Irish employees set to earn legal right to sick pay as government launches public consultation 1 week ago

Irish employees set to earn legal right to sick pay as government launches public consultation

Ireland is one of only three countries in the European Union with no statutory sick pay.

A consultation process on statutory sick pay for all employees in Ireland has been launched with a view to it being introduced by the end of 2021.

The public consultation was launched on Monday by the Department of Enterprise, Trade and Employment following a commitment by Tánaiste Leo Varadkar to bring Ireland in line with other OECD countries by providing for a statutory entitlement to sick pay.

As a statutory entitlement, it would mean than an employer, by law, must provide sick pay to an employee who is unable to work due to illness.

While many employers in Ireland already provide sick pay to employees, there is no statutory obligation for them to do so.

Where sick pay is not provided by an employer, the government pays illness benefit to eligible applicants under certain circumstances.

Ireland is one of only three countries out of the 28 EU member states that currently has no statutory provision for sick pay.

In most countries, the amount of statutory sick pay is calculated as a percentage of an employee’s gross wage, varying from 25% to 100%.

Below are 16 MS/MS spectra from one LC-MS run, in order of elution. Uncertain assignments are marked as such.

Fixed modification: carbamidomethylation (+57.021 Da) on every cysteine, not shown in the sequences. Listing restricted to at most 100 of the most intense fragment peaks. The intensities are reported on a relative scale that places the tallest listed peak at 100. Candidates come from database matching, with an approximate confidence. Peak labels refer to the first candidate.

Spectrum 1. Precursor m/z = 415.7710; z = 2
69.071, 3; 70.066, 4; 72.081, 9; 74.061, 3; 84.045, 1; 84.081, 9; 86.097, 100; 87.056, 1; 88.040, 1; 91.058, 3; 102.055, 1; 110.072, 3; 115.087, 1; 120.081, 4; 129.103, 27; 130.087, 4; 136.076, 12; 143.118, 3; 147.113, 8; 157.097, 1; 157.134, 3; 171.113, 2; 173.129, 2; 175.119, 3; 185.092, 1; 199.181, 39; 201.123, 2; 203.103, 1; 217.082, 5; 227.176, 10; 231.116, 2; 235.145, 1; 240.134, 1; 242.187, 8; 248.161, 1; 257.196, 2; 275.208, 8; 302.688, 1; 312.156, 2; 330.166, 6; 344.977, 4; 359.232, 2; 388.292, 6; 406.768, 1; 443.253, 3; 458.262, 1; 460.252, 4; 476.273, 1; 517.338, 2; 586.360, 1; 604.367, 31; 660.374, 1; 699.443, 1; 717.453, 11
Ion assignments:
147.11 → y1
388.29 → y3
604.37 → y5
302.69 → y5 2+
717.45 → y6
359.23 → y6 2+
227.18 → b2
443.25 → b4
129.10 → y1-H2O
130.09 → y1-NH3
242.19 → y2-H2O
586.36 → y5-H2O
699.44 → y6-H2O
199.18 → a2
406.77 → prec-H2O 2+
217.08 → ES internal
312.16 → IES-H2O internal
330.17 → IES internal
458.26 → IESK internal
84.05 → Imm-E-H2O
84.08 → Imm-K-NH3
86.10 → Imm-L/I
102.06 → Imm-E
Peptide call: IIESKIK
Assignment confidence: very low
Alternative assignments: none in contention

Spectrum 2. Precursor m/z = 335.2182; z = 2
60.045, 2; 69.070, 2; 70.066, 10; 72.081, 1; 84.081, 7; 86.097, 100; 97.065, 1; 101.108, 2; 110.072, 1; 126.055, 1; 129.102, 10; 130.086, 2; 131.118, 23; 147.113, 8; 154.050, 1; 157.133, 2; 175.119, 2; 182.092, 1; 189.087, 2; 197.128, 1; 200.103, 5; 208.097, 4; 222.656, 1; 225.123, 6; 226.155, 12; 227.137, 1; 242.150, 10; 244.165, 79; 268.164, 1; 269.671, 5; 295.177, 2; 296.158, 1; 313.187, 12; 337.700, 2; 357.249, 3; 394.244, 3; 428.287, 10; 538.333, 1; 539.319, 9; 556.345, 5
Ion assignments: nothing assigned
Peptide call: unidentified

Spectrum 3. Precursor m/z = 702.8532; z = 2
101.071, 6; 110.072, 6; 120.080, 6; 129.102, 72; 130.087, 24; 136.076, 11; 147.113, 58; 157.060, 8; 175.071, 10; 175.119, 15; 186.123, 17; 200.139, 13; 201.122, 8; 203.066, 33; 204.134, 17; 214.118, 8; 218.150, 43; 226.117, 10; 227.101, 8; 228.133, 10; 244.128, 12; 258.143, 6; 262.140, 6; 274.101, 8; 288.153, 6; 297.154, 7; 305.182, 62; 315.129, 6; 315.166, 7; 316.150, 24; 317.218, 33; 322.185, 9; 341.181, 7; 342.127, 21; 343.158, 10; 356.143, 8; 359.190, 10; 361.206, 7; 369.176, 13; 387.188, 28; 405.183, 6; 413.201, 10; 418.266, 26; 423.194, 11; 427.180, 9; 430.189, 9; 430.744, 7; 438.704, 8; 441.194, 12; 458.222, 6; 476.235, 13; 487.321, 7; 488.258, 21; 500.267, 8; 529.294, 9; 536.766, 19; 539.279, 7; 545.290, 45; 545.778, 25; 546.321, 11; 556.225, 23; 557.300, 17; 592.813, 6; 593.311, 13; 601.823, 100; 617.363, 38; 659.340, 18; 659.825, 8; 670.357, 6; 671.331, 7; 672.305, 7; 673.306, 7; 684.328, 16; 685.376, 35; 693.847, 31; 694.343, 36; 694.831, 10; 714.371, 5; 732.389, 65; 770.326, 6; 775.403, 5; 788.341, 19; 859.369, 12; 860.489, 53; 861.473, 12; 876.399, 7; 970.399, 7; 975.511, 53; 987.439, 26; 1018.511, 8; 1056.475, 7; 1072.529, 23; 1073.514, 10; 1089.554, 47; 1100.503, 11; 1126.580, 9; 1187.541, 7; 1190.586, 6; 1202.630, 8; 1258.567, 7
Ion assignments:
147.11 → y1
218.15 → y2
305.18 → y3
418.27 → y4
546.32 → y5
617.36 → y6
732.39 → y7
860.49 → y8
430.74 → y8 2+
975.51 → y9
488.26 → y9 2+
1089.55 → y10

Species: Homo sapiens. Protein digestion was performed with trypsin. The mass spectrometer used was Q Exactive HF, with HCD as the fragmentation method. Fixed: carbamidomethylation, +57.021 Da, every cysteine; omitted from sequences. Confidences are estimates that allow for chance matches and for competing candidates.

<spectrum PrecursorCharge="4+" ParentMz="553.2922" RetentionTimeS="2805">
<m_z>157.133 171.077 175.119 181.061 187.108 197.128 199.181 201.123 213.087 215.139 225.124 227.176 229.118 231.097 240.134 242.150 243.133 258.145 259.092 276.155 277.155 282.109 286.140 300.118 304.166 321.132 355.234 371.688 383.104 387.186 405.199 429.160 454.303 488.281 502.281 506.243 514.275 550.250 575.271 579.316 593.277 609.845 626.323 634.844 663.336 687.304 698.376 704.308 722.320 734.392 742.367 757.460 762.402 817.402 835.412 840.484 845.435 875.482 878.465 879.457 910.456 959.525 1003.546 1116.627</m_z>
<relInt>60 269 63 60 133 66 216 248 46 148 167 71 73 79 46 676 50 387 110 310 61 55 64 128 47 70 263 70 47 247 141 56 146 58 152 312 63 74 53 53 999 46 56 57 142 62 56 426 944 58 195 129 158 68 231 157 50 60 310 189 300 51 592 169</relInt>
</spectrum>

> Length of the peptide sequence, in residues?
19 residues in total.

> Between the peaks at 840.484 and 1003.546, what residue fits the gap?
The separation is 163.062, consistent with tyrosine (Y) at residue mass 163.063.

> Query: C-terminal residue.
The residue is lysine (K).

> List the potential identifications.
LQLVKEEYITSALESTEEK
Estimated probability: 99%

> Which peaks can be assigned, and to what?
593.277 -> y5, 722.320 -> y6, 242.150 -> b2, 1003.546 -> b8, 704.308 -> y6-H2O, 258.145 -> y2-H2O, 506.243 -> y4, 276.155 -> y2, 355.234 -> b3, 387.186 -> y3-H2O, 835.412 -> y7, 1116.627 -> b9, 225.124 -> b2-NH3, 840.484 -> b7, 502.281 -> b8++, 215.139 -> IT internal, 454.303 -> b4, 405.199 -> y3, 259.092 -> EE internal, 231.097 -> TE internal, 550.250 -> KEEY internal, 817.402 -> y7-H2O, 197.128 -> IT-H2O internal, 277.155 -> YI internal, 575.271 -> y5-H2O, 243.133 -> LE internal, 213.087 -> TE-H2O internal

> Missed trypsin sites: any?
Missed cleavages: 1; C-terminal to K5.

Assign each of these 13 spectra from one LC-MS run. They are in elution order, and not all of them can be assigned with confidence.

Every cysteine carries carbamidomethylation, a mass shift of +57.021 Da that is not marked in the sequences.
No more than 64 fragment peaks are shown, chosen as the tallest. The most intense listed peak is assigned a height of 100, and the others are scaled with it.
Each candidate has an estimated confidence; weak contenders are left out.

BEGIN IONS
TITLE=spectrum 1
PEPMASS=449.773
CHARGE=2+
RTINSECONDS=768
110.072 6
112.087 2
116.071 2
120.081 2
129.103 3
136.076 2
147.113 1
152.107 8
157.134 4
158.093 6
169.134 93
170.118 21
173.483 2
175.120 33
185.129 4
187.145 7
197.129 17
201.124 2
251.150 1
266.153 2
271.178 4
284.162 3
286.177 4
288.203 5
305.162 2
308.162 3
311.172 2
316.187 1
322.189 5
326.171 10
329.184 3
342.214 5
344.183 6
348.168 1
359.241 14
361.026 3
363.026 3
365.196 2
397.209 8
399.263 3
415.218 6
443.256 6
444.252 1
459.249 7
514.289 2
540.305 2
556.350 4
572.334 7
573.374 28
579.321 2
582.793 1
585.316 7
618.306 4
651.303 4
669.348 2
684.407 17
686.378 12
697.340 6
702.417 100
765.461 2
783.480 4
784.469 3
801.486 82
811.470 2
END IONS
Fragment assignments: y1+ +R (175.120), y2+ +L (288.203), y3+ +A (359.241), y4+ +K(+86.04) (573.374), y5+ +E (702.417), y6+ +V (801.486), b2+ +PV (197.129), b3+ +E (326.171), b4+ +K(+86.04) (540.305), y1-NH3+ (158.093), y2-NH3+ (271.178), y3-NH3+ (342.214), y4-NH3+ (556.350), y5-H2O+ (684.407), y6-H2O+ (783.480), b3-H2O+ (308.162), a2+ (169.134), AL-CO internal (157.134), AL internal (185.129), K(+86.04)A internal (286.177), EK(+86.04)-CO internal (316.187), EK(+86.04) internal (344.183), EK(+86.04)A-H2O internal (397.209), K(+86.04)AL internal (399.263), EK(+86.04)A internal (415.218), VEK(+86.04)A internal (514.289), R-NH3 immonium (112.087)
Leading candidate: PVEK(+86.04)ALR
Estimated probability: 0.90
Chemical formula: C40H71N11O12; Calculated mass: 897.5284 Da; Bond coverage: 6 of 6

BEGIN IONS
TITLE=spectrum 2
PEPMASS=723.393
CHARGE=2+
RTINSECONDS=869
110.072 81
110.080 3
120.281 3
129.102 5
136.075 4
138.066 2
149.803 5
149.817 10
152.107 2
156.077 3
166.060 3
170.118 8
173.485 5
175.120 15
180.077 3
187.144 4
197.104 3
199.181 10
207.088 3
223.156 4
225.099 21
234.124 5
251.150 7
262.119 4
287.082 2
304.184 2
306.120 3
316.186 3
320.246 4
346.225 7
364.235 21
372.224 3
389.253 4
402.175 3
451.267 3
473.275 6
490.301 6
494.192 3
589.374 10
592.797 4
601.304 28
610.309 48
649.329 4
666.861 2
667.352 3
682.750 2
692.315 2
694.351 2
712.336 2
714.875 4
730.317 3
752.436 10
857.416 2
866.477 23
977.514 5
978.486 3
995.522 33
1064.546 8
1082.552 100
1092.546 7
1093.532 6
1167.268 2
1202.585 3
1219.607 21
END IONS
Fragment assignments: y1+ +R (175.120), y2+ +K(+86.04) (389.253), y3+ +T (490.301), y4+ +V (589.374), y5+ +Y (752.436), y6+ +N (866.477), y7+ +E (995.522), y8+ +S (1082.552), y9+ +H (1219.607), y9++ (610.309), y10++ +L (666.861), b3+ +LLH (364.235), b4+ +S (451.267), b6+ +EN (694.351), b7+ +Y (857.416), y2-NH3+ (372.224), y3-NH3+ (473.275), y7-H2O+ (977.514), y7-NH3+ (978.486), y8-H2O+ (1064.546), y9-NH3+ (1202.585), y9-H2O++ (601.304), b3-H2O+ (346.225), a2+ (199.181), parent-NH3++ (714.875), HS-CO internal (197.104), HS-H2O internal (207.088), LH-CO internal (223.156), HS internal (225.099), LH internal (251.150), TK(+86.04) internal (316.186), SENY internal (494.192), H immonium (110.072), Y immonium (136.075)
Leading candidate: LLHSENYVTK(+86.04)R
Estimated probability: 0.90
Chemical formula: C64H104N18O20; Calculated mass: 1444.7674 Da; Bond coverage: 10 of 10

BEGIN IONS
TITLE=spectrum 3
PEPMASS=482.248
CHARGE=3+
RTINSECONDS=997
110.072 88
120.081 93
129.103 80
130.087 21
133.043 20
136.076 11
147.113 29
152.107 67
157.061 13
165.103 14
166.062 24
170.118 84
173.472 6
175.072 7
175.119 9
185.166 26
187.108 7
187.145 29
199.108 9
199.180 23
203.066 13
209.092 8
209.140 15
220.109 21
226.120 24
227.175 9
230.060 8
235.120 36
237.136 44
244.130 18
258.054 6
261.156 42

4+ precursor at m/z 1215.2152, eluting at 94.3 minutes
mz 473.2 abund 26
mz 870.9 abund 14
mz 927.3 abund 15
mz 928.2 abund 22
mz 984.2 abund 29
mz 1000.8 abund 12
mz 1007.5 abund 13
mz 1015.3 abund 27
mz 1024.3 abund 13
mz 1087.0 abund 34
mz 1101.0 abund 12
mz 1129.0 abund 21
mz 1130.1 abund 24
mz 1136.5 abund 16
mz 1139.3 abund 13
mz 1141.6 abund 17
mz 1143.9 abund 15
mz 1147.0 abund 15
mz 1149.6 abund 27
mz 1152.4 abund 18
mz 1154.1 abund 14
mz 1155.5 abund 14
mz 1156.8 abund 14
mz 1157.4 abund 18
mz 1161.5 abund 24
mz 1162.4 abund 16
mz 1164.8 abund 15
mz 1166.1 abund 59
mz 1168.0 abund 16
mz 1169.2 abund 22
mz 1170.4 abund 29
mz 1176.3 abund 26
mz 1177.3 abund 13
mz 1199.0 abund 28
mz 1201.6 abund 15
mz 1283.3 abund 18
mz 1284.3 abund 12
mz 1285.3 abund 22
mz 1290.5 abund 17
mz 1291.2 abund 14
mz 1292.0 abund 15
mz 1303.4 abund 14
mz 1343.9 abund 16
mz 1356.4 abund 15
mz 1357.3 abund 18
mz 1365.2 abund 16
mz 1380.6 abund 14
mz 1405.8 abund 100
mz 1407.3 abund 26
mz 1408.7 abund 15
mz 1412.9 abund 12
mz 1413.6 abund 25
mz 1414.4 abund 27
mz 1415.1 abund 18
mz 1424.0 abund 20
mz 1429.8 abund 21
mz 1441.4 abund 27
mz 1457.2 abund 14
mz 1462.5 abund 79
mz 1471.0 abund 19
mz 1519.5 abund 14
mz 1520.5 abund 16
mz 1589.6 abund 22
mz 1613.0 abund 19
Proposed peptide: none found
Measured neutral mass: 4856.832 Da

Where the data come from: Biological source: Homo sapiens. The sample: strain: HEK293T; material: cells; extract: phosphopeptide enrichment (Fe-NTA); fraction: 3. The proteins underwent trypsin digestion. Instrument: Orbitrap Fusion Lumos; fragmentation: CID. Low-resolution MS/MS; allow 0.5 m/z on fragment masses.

The period of time covered by statutory sick pay varies from a maximum of two weeks in some countries to a maximum of 180 days in Italy, 42 weeks in Croatia and 104 weeks in the Netherlands.

In the UK, statutory sick pay is paid by the employer in case of sickness for at least four consecutive days up to a maximum of 28 weeks.

The government says it is committed to designing a scheme that is fair and affordable for employers while also offering protection to workers, particularly low paid and vulnerable workers.

In the public consultation, the government says that the introduction would be a “positive step” in Ireland.

The experience of other countries, the government notes, is that the longer the period of sick pay, the more employers engage and the more they make efforts to improve health and safety in the workplace in an attempt to reduce levels of staff sick leave.

The government also points out, however, that there are potential additional costs for firms or industries with a higher incidence of absenteeism.

Employers and employees alike are encouraged to engage with the consultation and make their views on statutory sick pay known; a consultation questionnaire can be accessed here and the closing date for submissions is Friday, 18 December.